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The Beginner’s Guide to Healthy Habits

There’s no denying that healthy habits are the key to happiness and longevity. Eating right, exercising regularly, reading more, and practicing financial literacy are all great ways to tap into your true potential.

But it’s often easier said than done.

It can be challenging to develop healthy habits. To start, you might find yourself resistant to change—to putting effort into something that doesn't yield immediate results.

And considering that a significant number of habits form automatically, there's a good chance you've never put much thought into what you can start doing to improve your quality of life. Generally, most of us just dwell on the things we need to stop doing:

  • Quit smoking and/or drinking.
  • Stop watching so much television.
  • Spend less time on social media.
  • Drink less caffeine.

But here’s the thing: While difficult, you can break all those bad habits while simultaneously developing healthy habits. It takes some effort, sure, and you might often find yourself falling back into old patterns, but it’s possible.

It’s essential, too.

The reasons for investing your time and energy into cultivating healthy habits are vast and varied, ranging from improved health to stronger relationships.

So, you’ve made it this far. Are you ready to make some changes?

Let’s talk about what you can do to develop healthy habits for life.

What Are Healthy Habits, and Why Are They Important

Habits are, essentially, extensions of yourself—they’re like extra limbs that are hard to ignore. This is why you want these metaphorical arms and legs to make your life more rewarding and fulfilling, rather than hold you back.

And if you’re like us—and we think you are—you’re always looking for ways to improve, both professionally and personally. So you already know that cultivating healthy, lifelong habits can not only help you take steps towards a better version of yourself, but also provide you with other powerful benefits that are like the proverbial icing on the cake:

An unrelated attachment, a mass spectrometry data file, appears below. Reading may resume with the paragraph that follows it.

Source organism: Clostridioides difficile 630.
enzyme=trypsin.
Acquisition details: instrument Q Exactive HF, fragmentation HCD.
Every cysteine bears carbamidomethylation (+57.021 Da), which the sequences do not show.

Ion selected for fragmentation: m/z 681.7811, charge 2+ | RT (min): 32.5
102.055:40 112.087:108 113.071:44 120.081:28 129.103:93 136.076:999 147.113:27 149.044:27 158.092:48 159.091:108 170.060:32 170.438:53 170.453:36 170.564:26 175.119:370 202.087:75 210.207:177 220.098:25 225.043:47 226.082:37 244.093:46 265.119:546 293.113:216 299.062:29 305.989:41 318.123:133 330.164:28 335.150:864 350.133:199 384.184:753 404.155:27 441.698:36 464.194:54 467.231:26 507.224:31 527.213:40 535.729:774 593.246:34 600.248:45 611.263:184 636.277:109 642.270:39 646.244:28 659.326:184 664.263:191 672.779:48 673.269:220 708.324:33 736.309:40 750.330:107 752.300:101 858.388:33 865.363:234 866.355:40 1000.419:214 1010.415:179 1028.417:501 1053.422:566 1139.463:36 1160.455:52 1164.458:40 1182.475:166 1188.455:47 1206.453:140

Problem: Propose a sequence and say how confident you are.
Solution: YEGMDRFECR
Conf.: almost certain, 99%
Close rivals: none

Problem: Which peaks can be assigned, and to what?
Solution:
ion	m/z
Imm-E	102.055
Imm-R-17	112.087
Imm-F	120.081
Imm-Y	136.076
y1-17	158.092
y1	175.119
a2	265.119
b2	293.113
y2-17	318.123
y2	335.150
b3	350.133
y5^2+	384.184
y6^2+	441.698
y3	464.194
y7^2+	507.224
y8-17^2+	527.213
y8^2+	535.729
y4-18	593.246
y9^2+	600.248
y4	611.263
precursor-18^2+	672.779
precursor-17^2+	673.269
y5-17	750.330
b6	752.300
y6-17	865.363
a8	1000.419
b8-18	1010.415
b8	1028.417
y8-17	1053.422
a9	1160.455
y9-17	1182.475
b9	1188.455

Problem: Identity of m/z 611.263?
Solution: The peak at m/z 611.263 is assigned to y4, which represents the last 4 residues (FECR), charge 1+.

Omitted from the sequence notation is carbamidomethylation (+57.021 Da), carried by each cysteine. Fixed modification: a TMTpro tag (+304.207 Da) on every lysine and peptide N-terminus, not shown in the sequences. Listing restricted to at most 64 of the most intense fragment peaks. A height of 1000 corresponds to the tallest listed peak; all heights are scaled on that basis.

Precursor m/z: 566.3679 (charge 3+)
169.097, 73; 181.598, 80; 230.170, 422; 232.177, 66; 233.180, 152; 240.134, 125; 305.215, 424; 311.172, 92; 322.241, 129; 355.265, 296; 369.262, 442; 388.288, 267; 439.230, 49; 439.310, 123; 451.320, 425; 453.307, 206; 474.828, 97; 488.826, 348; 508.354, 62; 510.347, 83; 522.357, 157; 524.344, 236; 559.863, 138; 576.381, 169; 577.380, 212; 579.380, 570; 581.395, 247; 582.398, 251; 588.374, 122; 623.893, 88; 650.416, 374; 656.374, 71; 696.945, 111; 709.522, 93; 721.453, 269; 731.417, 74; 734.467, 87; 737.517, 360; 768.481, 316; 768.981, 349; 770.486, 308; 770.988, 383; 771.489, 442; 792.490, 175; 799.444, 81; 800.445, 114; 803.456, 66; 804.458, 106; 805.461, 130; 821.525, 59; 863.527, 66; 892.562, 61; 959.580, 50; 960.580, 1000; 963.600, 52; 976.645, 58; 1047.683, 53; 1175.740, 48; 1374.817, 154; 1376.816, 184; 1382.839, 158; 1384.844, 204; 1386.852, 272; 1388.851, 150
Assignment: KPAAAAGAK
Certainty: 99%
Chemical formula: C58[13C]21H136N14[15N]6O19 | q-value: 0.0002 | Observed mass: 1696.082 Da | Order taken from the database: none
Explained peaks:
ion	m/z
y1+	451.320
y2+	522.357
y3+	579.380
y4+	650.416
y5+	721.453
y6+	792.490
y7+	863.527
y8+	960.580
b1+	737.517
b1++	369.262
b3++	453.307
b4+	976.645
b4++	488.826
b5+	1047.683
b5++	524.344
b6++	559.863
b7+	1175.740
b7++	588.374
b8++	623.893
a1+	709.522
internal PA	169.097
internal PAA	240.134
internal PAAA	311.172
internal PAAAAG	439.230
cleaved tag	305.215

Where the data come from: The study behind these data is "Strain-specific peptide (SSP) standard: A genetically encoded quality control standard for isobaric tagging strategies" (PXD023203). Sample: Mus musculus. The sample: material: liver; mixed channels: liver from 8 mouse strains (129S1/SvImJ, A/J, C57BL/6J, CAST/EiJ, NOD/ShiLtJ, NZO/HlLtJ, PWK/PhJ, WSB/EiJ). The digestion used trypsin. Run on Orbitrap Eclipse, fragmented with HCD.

• Increased energy
  • Less anxiety
  • Improved health
  • Boosted confidence
  • Greater sense of purpose
  • Deeper connections and relationships

How to Replace a Bad Habit With a Healthy Habit

Habitual behaviors are tough to navigate. They’re often so ingrained in our daily routines that breaking away from them feels like an impossibility. In other words, not every bad habit is easily broken.

The trick here is not to just remove the bad habit. You need to replace it with something that adds value to your life. If you can embrace this idea, you’ll find it that much easier to change all those behaviors that are holding you back.

Here’s how to get started:

Step 1. Acknowledge your bad habit:

You need to start with a bit of introspection. While some bad habits immediately stand out, others are sneaky and can go unnoticed if you don’t take the time to evaluate your everyday routines. Think about how much time you spend procrastinating or scrolling the endless newsfeeds on your phone. Ask yourself if you’re making an effort to be present or if you’re just going through the motions of daily life. Don't get down on yourself once you pinpoint the behavior you want to change. Instead, simply acknowledge that you've already formed the habit, then forgive yourself for it.

Step 2. Strategize:

Like most things in life worth doing, you can’t just wing it. You need to act with intention. Suppose the habit you’d like to change is checking social media first thing in the morning. Think about what you can do to overcome this habit and remind yourself why making a change is the best thing for your overall wellbeing. Instead of reaching for your phone at the crack of dawn, make a list of alternative actions: stretching, meditating, showering, or journaling.

Step 3. Make an effort:

Now for the hard part—taking action. Let's revisit our example of scrolling social media in the morning. This is the part where you need to take definitive steps to leave that bad habit in the dust. Put your phone across the room, so you can’t impulsively reach for it when you wake up. Make a to-do list, so you know exactly what needs to be done before you can feed that obsessive compulsion to immerse yourself in a screen.

Step 4. Embrace your success:

This is the fun part. You've acknowledged your habit, made a game plan, and taken definitive action—replacing a bad habit with a healthy pattern that adds value to your life. It's essential to recognize how far you've come so you don't accidentally slip back into old behaviors. Give yourself a pat on the back and reward yourself for making it this far. Changing habits is hard, and you deserve a little recognition.

Curious about what other steps you can take to form healthy habits and reach your wellness goals? Fill out our personal evaluation to learn more.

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